I don't know what would happen to this ward without the missionaries there.  They have four or five senior missionary couples in the ward and about 6 sets of full-time Elders.  

A sweet lady sitting next to me was a new convert as of June 2014.  She came from some country in Africa.  She had walked out for a minute during the out burst and didn't know why this lady was apologizing.  She turned to me and asked, "What happened?" I gave her a quick explanation.  This same sister was out at  the bus stop when Elder Anthony and I arrived.  We talked to her and another member.  She is here working for her embassy as a cook.  She has lived here 6 years and met the Elders and joined the Church.  She converted from her Muslim  background to Christianity.  She is trying to get her three children to the U.S.  She loves working for the embassy and has no plans of returning to Africa.  She told me that her life has changed for the good because of the Church.  Even the way she sees life has changed for the better.  She said missionaries came to my door in Africa but she would not let them in.  I said, "it looks to me like you had to come here to join the church."  She agreed.  She is trying to get her children to go to church in Africa.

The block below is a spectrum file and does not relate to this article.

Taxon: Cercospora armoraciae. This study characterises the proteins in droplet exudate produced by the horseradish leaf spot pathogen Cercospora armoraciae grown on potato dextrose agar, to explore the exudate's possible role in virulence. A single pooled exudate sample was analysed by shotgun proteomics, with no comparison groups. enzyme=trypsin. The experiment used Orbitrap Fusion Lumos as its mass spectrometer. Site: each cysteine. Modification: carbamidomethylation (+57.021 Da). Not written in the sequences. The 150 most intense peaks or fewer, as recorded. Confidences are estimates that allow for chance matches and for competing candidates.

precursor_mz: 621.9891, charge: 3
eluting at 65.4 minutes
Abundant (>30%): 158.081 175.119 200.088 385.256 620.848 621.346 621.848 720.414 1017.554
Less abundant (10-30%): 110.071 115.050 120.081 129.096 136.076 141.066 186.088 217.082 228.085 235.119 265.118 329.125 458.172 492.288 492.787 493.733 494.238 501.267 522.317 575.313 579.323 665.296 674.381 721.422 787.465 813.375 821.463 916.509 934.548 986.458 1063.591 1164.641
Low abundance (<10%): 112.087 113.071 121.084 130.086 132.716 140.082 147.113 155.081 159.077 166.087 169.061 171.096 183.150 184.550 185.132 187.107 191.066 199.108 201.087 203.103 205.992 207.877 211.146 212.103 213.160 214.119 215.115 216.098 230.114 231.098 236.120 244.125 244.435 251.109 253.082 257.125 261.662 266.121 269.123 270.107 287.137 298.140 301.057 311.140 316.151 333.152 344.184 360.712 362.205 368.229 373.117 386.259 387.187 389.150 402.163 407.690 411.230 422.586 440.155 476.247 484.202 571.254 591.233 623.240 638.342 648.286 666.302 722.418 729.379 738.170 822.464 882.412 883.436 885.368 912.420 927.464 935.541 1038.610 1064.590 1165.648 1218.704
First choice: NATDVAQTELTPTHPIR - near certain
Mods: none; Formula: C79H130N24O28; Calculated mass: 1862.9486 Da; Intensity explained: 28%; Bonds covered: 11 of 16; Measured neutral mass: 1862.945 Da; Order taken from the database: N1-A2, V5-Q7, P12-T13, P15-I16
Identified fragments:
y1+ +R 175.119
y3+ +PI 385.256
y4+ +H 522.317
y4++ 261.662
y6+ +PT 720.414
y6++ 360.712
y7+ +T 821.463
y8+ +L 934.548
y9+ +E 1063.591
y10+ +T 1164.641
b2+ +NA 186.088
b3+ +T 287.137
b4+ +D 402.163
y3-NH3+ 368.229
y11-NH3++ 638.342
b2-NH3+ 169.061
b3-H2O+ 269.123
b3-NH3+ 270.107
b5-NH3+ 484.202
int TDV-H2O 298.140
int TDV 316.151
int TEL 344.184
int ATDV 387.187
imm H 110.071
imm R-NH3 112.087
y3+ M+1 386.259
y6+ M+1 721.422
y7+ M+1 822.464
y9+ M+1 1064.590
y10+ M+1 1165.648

Sundays in Orem were never this exciting.   

3 comments:

  1. Well, that was enough excitement for a week or two I'd say. Only in the mission field do you have those great adventures :)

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  2. um....yes that is a little more exciting than church in Rexburg. I loved reading about the history of the first church in Washington D.C. It is beautiful. It is too bad that they weren't able to preserve and keep it.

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  3. Wow! Sorry you had to deal with some contentious moments that one Sunday. I do agree that the now Unification church building is beautiful and I feel sad also to hear that is standing water in the basement and other problems. Too bad it isn't getting the attention or respect it deserves.